Can new Metropolitan Opera boxed set redeem Philly composer's epic flop?

Leontyne Price as Cleopatra in Samuel Barber's "Antony and Cleopatra." (Photo: Metropolitan Opera Archives.)

The Metropolitan Opera has delivered something that many operagoers didn't know they wanted: the recorded truth behind its 1966 first season at Lincoln Center, in the form of a 22-disc boxed set titled The Inaugural Season (List price, $129).

That first year, after decades in a traditional old-world theater where scenery sometimes had to be stored outside in the rain, the Met had upgraded to a gleaming opera house with a forest of chandeliers from Vienna, murals by Marc Chagall, excellent-to-superb acoustics, and enough seats (3,800) to welcome the world.

Yet disaster loomed at the gala opening-night production of Antony and Cleopatra, and nobody suffered more lasting effects than the West Chester-born, Curtis Institute-educated composer Samuel Barber (1910-81).

Barber had enjoyed a blessed relationship with critics, audiences, the Pulitzer Prize committee, and his partner, composer/stage director Gian Carlo Menotti, for decades before the wind shear that greeted Antony and Cleopatra. He never truly recovered.

Only now, in a radio-recorded live performance, can we hear with clarity exactly what happened. Some 50 years later, Barber’s fall from grace is confounding.

Director Franco Zeffirelli probably deserves more of the blame, for his bizarrely stylized costumes and super-ornate production, which broke the stage turntable at one rehearsal, leaving his Cleopatra, sung by Leontyne Price, trapped inside a pyramid. But Barber bore the brunt of it.

The opening-night audience had cheered -- typical of gala occasions -- and Barber sailed for Europe the next day not knowing the world's critics would disagree, vehemently. The event went on to acquire the aura of a legendary disaster.

Barber's alcoholism accelerated. Subsequent compositions from him were few and mostly substandard. In Philadelphia (to which he often returned), he gained a reputation for being a rather unpleasant person. (I interviewed him during this period; he was in good form, claiming that he was giving up composition to take up deep-sea diving.)

When Antony and Cleopatra was revised in 1975, edited by the theatrical master that was Menotti, Barber was reportedly a sad, passive participant, doing what was asked of him and staying in the background while his opera grew smaller and more conventional. Suddenly, the opera had a love duet, the previous absence of which was evidence of Barber’s original, less compromising vision. This version had respectful, even warm, reviews.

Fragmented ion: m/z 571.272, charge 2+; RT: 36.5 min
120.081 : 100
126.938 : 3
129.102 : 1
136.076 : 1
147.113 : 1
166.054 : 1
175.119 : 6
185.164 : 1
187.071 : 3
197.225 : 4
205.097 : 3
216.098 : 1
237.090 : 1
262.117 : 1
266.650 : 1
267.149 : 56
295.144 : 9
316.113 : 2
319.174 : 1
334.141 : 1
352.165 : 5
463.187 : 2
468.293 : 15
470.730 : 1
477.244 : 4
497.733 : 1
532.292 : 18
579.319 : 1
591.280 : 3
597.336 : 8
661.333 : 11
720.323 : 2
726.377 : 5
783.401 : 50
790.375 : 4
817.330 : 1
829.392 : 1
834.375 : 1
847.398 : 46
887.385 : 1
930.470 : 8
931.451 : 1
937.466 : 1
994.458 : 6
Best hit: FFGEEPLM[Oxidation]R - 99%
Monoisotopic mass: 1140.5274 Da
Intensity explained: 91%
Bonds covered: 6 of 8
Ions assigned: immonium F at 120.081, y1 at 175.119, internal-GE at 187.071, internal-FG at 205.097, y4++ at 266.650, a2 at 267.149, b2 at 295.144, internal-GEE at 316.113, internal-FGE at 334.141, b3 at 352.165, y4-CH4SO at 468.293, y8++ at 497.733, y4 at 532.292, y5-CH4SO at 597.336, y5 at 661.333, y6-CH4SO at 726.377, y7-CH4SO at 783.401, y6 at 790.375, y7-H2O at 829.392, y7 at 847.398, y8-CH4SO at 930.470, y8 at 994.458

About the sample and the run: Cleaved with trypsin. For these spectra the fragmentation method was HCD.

My encounters (including a well-staged Lyric Opera of Chicago production in 1991) felt as if the opera's substance was just out of reach. Same thing when Price recorded excerpts from the opera -- in remarkably tame performances.

In this newly digitized Met issue of the unrevised opening night -- in far better sound than the bootleg copies that have graced YouTube -- nothing feels muted or out of reach. This is a big, thorny, noisy operatic beast that commands the stage under the electric conducting of Thomas Schippers.

With the role written in her dark, gutsy lower range, Price makes you feel Cleopatra’s cool, political intelligence -- hardly what the public expected in the wake of Elizabeth Taylor’s film version or from the more demure Barber who composed "Adagio for Strings."

Furthermore, Cleopatra is surrounded by a court of women who suffer no fools -- one of the many strokes of contextual atmosphere that was among the revised version's 10 minutes of cuts in Act I and similar excisions in Act II. Cut orchestral interludes include some of the wildest music Barber wrote -- precedents being lesser-known pieces like "Medea’s Meditation" and "Dance of Vengeance."

You have to wonder why the death scenes of Antony and Cleopatra feel so much more powerful in the original, especially Antony’s, whose self-acknowledged loss of inner nobility puts a pit in your stomach with voice  accompanied only by timpani and a distant, distracted flute accompaniment. One theory: When what comes before is so much more grand, conveying a wider panorama of the time in which it’s set, the downfall is obviously that much more dramatic.

Not everything is great in the original. Barber’s score is held together by a pithy, fanfarelike theme whose varied manifestations aren’t as varied as you’d want in such a huge piece. Too often, Barber uses it like a frontal attack when its best moments are more oblique, like distant smoke signals. I suppose the overall shortening of the opera somewhat addresses that.

But even though the revision makes theatrical sense by cutting extraneous information, opera is not about information. Half the time, you don’t know what an opera is truly telling you until you’ve lived with it a few decades. One never knows what is being lost when the strengths are only vaguely understood. Thus, solving a superficial problem can upset an opera’s more important inner ecosystem.

The chances of a rehabilitation, however, are slim. Antony and Cleopatra is grand opera, with all the budgetary demands that implies. Even successful modern operas such as John Corigliano's The Ghosts of Versailles are absent from the stage for financial reasons.

Also, the taint of disaster is slow to leave. In the previous century, Berlioz's 1838 Benvenuto Cellini had a fate similar to Antony and Cleopatra. Only in recent decades has it gained traction as one of the composer's greatest works.

But the Antony and Cleopatra recording is finally out there. That’s the first step.